Darnell Lamont Walker leading Rituals Writing Workshop
On Our Bookshelf: The Marvels of Plant Medicine
Category:
Healing

This October, we’re marveling at the medicinal gifts nature provides us. To celebrate Mother Earth and the power plants hold to heal and nurture, we’ve selected titles by some brilliant healers and holders of plant wisdom.

Though humans have depended on plants to treat pain and sickness for millennia, many of us have lost the connection and knowledge to derive medicine from the earth somewhere down the long, paved, industrialized road. Thankfully, Indigenous community elders and healers retain these wisdoms and nurture a powerful connection to the natural world. This month, we’ve selected books by five brilliant authors to cultivate and reconnect to the roots of our curative knowledge.  


Earth Medicines 

by Felicia Cocotzin Ruiz

The “Kitchen Curandera” draws on the powers of the elements for recipes and rituals. Part biography, part cookbook, part herbal guide, and part lifestyle book, this tome has fast become a culinary/natural medicine touchstone. Felicia Cocotzin Ruiz, who is a Xicana with Tewa ancestry, offers readers Indigenous wisdom across many traditions. (As she explains in Earth Medicines, Curanderismo is a 500-year-old traditional healing practice, and a blend of many cultures due to colonization.) These pages are filled with simple and traditional ways to heal body, mind, and spirit, along with gorgeous photography that will make you crave the author’s food and warm presence. A bible for anyone who wants to learn about the medicinal power of food or, as the author puts it, “be their own healer.”

This Is Your Mind on Plants 

by Michael Pollan

Famed New York Times food writer Michael Pollan (In Defense of Food, Cooked, The Omnivore’s Dilemma), long obsessed with our species’ relationship to food and farming, turns his sharp and hungry eye to three potent substances and the plants that make them: opium-producing poppies, caffeine-producing coffee and tea plants, and mescaline-producing cacti. Typical for Pollan, things soon spin from the impact these substances have on human consciousness to their consequential and mind-blowing effects on culture, politics, and society. (You may feel like your working day runs on coffee, but you’ll be shocked to learn it also fueled the entire rise of capitalism.) Something of a follow-up to 2018’s How to Change Your Mind, this is another strong hit of Pollan’s trademark clear, surprising, big-picture storytelling.

Iwígara: American Indian Ethnobotanical Traditions and Science 

by Enrique Salmon

This illustrated guide to indigenous North American plant use shares the secrets, uses, and lore of 80 plants long cherished by Indigenous healers. Each one is introduced by family, parts used, season, and region, and also accompanied by lovely detailed illustrations to help you identify each natural treasure in the wild or just your backyard. Author and ethnobotanist Salmon, head of the American Indian Studies Program at California State University, shares that all life is interconnected — an understanding his Rarámuri tribe calls iwígara. To marvel at the never-ending powers of flora with this book is to get a little closer to that life-affirming concept.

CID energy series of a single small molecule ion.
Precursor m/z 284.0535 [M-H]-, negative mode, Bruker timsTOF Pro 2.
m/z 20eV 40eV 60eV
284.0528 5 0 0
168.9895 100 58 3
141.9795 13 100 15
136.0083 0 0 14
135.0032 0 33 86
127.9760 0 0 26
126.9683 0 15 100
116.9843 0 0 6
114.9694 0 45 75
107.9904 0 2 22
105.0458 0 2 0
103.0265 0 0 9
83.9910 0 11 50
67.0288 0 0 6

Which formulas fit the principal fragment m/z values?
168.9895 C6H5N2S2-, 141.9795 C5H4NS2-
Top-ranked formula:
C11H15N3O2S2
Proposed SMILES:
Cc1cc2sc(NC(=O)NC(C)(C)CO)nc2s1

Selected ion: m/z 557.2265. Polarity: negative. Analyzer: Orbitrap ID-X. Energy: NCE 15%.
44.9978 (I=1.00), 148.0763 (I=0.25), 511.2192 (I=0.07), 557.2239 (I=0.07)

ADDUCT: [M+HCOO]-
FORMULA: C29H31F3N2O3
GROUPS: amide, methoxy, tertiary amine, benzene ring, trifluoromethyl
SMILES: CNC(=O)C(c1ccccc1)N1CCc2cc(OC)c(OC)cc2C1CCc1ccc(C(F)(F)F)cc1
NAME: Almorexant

Braiding Sweetgrass: Indigenous Wisdom, Scientific Knowledge and the Teachings of Plants

by Robin Wall Kimmerer

A botanist and member of the Citizen Potawatomi Nation, Kimmerer writes about the joy and gifts of the natural world, mixing her scientific training with Indigenous wisdom. This brilliant collection of essays, first published in 2013, experienced a massive spike in sales during the first year of the pandemic when readers were desperately looking for connection — and especially connection with nature. An incredible teacher, Kimmerer’s words can bring readers to tears with her passion, her insights, and her truly gorgeous writing. 

The Native American Herbalist's Bible, 3-in-1 

by Linda Osceola Naranjo

For those interested in using plants for DIY remedies and their overall medicine cabinet, this will be (just as the title declares) your bible: the beginning herbalist’s best friend. As stated, this volume contains three books for a complete reference guide. The first is an overview of the forgotten history of Native American Medicine with lessons on harvesting and administering. The second contains profiles of over 75 herbs and wild plants, including their traditional uses and information on dosages. The third has step-by-step guides for teas, salves, oils, and extracts along with healing recipes. Simply the most comprehensive resource out there, you’ll want to place this one on an easily-accessible kitchen shelf.

“Remembering to be as self compassionate as I can and praying to the divine that we're all a part of.” 
–Aaron

“Prayer, reading, meditation, walking.”
–Karen
“Erratically — which is an ongoing stream of practice to find peace.”
–Charles
“Try on a daily basis to be kind to myself and to realize that making mistakes is a part of the human condition. Learning from our mistakes is a journey. But it starts with compassion and caring. First for oneself.”
–Steve

“Physically: aerobic exercise, volleyball, ice hockey, cycling, sailing. Emotionally: unfortunately I have to work to ‘not care’ about people or situations which may end painfully. Along the lines of ‘attachment is the source of suffering’, so best to avoid it or limit its scope. Sad though because it could also be the source of great joy. Is it worth the risk?“